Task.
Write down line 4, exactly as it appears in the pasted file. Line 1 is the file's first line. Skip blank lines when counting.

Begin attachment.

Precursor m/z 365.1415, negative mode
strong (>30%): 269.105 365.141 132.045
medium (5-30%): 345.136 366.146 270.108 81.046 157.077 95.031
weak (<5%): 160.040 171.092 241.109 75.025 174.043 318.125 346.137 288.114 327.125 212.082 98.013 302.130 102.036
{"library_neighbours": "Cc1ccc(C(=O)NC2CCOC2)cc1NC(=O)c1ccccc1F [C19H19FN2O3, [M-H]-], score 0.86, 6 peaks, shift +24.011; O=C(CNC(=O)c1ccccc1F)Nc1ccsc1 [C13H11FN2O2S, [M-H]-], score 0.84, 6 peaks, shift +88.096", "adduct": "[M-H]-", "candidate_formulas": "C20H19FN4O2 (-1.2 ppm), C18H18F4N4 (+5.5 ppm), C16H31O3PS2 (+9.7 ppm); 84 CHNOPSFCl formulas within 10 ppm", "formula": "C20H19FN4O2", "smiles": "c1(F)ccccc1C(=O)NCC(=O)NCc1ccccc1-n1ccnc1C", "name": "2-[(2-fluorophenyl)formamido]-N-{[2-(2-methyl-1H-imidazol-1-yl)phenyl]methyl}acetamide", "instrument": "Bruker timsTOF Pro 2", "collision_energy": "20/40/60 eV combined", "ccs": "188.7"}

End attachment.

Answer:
weak (<5%): 160.040 171.092 241.109 75.025 174.043 318.125 346.137 288.114 327.125 212.082 98.013 302.130 102.036